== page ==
On Wednesday night the global pandemic met US nationalism. It will not take long to see which comes off best. As Donald Trump was speaking, the Dow futures market nosedived. His Europe travel ban came just a few hours after the US stock market entered bear territory — a fall of 20 per cent or more — for the first time since the global financial crisis. It also followed the World Health Organization’s declaration of a global pandemic. Mr Trump’s address was meant to calm the waters. By the time he finished they were considerably rougher.

Reuters: Markets tumble again as global coronavirus alarm spreads

Trump restricted certain travel from Europe to the United States in a televised address about the health crisis on Wednesday, shocking investors and travelers.

Major European bourses fell by double-digit percentages, with Italian stocks .FTMIB plunging 17% for their worst single-day loss ever, as stimulus efforts from the European Central Bank did little to calm nerves.

BBC: UK shares suffer worst day since 1987

Shares around the world have plunged as investors fear the spread of the coronavirus will destroy economic growth with government action unable to arrest the decline.

The main UK index dropped more than 10% in its worst day since 1987.

Losses on European indexes accelerated after the European Central Bank (ECB) failed to cut interest rates, although it did pledge fresh stimulus measures.

Earlier, stocks in Asia also saw big falls, with Japan’s benchmark Nikkei 225 index closing 4.4% lower.

“We can call this a market crash – particularly given speed and sharpness, as well as the size of the declines,” said Supriya Menon, senior multi-asset strategist at Pictet Asset Management. The “question is whether this will cause a recession”.

The French and German markets dropped more than 12%

Spain’s main index was down 14%, it’s biggest drop ever.

Wall Street opened after the address down about 7% (Dow Jones) and has mostly stayed down at that level (currently 2 pm so another 2 hours trading to go Thursday there).

NPR: The Fed Steps In, But Stock Market Meltdown Continues

Stocks recovered some of their losses after the Federal Reserve moved aggressively Thursday to try to calm investors rattled by the global coronavirus pandemic, but then the market slide continued. The New York Fed said it would pump $1.5 trillion into short-term funding markets over the next two days.

Stocks fell so fast Thursday morning that it triggered a 15-minute halt in trading for the second time this week.

Those indexes are now down at least 24% from record highs set just last month. At 22,074.10 in early afternoon trading, the Dow was down more than 7,400 points from its peak Feb. 12.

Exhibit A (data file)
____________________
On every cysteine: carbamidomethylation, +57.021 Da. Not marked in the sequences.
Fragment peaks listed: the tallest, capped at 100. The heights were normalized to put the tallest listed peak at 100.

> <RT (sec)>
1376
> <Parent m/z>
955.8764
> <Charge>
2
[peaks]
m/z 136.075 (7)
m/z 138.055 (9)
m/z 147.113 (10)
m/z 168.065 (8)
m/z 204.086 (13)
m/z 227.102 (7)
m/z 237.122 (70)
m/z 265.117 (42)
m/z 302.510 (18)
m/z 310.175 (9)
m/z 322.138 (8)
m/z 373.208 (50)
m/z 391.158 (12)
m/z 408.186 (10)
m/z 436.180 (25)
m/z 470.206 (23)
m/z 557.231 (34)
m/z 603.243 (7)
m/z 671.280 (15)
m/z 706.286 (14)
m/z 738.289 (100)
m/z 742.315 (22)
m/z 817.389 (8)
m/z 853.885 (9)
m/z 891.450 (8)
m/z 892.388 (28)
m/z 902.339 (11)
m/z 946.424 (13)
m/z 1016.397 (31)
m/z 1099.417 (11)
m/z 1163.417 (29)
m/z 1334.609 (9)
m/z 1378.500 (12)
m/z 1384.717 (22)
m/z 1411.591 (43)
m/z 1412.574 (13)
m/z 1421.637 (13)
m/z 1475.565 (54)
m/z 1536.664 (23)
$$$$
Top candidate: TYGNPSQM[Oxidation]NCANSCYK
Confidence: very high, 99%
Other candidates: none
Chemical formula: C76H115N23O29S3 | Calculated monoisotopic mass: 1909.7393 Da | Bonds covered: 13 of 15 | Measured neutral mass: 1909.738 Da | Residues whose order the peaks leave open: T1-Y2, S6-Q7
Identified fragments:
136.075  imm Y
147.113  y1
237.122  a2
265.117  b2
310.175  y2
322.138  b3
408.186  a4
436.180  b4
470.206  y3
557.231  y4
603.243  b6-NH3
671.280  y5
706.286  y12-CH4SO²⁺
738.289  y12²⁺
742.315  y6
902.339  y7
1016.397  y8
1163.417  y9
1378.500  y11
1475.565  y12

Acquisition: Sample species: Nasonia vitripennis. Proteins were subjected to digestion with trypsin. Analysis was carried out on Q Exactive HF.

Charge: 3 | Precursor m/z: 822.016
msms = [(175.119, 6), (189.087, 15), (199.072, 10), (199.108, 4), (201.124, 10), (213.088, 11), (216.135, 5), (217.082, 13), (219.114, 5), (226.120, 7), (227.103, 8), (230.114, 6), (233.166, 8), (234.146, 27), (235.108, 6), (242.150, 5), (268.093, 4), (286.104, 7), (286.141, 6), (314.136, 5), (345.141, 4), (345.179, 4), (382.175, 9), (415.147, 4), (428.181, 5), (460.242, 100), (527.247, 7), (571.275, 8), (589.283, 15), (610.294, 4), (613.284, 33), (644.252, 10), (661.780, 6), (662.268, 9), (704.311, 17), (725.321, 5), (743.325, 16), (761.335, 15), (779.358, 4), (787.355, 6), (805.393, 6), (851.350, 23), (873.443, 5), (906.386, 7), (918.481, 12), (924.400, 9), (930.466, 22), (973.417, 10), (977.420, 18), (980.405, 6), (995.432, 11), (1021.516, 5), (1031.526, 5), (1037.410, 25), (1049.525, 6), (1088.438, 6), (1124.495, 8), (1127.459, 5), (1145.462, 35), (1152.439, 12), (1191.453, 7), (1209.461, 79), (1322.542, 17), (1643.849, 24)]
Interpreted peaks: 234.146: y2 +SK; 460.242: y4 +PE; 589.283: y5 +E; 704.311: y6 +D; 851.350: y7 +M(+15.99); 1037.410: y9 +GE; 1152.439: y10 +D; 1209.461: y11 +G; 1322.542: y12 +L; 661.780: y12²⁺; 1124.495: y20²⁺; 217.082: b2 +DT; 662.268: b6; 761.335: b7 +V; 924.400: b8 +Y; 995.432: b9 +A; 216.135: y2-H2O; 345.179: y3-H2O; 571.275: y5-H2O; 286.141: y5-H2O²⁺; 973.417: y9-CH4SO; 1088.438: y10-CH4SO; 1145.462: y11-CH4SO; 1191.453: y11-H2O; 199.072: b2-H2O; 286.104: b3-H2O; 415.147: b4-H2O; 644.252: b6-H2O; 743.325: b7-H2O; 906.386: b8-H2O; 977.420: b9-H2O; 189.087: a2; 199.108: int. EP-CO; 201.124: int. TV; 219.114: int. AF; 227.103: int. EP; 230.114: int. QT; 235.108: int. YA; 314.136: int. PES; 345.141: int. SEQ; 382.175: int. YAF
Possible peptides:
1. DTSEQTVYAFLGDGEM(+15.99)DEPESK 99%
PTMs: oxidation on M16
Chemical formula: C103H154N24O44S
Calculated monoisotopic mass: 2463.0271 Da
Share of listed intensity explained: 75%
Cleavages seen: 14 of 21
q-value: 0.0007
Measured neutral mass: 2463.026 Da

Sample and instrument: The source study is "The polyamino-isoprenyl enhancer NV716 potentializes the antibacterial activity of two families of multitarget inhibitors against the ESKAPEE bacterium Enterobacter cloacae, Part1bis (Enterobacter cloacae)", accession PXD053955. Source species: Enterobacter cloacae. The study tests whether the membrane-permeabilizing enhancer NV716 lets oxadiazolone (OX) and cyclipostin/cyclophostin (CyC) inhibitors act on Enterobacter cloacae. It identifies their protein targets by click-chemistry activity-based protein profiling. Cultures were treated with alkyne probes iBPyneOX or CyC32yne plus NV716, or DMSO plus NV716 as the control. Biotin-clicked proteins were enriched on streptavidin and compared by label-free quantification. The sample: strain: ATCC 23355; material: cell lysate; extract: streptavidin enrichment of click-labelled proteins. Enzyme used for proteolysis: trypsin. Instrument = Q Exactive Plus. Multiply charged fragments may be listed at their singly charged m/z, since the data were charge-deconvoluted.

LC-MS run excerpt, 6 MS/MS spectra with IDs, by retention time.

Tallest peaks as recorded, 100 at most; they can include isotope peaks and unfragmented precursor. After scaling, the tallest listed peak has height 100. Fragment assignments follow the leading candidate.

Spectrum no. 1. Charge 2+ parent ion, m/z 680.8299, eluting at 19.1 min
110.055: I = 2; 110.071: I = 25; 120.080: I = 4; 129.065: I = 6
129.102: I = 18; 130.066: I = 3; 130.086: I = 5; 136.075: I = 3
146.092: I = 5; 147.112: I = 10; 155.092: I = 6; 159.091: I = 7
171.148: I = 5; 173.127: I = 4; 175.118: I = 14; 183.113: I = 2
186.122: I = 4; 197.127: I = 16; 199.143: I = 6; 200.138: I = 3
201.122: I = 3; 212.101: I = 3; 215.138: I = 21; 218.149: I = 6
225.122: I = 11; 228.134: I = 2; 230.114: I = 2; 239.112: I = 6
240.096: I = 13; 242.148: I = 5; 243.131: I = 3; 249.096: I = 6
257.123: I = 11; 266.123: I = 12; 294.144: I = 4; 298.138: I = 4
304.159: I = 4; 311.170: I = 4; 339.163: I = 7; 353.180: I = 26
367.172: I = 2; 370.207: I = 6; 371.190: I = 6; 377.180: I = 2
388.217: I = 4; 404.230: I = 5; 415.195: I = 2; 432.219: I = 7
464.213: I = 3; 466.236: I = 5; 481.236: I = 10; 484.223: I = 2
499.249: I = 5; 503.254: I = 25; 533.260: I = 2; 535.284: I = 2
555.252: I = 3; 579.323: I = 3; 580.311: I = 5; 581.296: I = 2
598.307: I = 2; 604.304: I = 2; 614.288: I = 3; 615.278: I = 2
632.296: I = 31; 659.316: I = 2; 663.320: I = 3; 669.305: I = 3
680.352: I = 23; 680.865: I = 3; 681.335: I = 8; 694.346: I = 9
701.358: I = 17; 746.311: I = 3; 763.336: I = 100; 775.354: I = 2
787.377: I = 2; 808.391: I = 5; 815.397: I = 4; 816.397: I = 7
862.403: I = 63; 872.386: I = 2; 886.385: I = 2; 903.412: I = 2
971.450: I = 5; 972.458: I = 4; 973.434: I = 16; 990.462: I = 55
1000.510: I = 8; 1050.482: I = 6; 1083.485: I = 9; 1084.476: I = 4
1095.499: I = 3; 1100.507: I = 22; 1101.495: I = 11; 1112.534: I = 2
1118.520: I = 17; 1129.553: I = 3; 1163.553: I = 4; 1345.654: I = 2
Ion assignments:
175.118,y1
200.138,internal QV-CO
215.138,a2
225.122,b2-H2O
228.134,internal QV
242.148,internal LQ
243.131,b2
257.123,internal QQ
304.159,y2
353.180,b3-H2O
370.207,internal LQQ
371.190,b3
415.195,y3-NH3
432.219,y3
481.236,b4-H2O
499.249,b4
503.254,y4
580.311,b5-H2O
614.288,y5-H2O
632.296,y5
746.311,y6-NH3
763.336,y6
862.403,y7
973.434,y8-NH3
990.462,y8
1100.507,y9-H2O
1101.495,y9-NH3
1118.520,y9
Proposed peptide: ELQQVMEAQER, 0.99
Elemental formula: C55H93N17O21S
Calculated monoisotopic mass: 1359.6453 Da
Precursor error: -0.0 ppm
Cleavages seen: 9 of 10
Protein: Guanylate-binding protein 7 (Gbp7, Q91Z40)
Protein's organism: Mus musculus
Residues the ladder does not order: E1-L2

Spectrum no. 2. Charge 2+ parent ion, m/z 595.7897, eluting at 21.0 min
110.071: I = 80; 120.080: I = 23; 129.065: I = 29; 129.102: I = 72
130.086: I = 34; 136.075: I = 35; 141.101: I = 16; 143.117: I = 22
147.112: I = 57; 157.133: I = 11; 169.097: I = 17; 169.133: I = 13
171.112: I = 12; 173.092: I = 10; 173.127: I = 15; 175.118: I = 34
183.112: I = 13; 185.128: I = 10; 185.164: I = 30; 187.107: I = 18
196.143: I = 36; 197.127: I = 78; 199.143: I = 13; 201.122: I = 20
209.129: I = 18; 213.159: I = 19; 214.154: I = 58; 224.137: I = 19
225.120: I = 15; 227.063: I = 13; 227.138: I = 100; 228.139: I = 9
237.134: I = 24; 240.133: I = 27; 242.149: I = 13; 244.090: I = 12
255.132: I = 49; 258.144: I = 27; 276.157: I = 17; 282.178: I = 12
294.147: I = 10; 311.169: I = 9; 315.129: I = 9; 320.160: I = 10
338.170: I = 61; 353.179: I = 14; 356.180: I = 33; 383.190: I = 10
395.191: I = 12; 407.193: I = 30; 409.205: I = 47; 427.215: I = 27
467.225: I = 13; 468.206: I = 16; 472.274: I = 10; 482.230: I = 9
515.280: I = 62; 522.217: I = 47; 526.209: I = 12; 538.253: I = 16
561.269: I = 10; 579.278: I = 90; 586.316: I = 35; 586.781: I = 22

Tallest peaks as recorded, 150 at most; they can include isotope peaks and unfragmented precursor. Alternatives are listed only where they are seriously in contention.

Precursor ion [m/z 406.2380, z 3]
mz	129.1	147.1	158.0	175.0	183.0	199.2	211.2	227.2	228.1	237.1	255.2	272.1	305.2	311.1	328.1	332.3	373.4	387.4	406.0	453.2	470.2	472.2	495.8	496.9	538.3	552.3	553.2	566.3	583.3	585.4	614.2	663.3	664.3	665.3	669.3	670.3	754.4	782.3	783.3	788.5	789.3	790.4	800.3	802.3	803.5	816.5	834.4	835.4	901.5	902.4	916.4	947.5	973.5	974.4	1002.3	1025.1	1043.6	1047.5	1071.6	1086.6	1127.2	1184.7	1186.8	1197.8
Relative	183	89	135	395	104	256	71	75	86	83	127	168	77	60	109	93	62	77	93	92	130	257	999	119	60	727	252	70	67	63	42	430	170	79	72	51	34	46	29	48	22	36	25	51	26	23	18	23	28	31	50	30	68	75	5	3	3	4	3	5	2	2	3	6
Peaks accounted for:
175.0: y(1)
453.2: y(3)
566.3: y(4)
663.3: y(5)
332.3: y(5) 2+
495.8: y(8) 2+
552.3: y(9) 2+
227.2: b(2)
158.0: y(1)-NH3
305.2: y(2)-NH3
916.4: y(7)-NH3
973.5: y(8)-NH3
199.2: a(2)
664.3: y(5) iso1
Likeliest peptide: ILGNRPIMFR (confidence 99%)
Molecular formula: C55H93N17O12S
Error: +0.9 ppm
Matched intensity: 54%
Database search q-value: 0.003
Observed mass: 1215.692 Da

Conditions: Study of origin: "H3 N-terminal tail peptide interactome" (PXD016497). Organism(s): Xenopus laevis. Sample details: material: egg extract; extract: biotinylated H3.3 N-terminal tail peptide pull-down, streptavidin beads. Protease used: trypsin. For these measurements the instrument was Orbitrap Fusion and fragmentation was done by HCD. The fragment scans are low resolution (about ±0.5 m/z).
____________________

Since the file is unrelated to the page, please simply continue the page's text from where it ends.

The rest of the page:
Trump has responded to this crash assuring that the markets will be “just fine” and they will bounce back ‘when the time is right”.

NPR: Trump Defends Travel Ban, Says Stock Market Will Bounce Back

President Trump on Thursday defended new restrictions on travelers from most parts of Europe, a decision that angered allies and trading partners, was questioned by some public health experts, and sent stock markets reeling.

Trump told reporters that he viewed the ban as one way to protect Americans from the virus spreading, and he predicted the stock market would eventually bounce back. “It’s not important compared to life and death,” Trump said in the Oval Office.

Breaking news: The number of confirmed cases of coronavirus in Italy has risen to 15,113 from 12,462 on Wednesday, officials say.

Covid-19 up, markets down, down, down

The Covid-19 virus is getting worse in some places, especially Italy but it is also getting a hold in Spain.

And following a bad week on sharemarkets in the last two weeks there are even bigger drops this week, with the Dow Jones slumping.

At the same time oil prices have crashed by more than 20%.

The spread of the virus seems under control in New Zealand for now, but the economic effects are significant with Air New Zealand scaling back operations and many businesses under stress.

We may benefit from plunging oil prices, but our stock market (and Kiwisaver investments) is suffering, and it is likely to follow \world markets down and get worse today.

And problems around the world are much worse, especially currently in Italy where they are shutting down a lot of the country to try and stop the virus spreading.

Reuters: EU seeks to tackle coronavirus as Italy locks down north, prisoners riot

EU leaders will seek a coordinated response to the coronavirus after global markets plunged on Monday and Italy sealed off much of its industrial north, where six prisoners were killed in a riot over curbs on visits.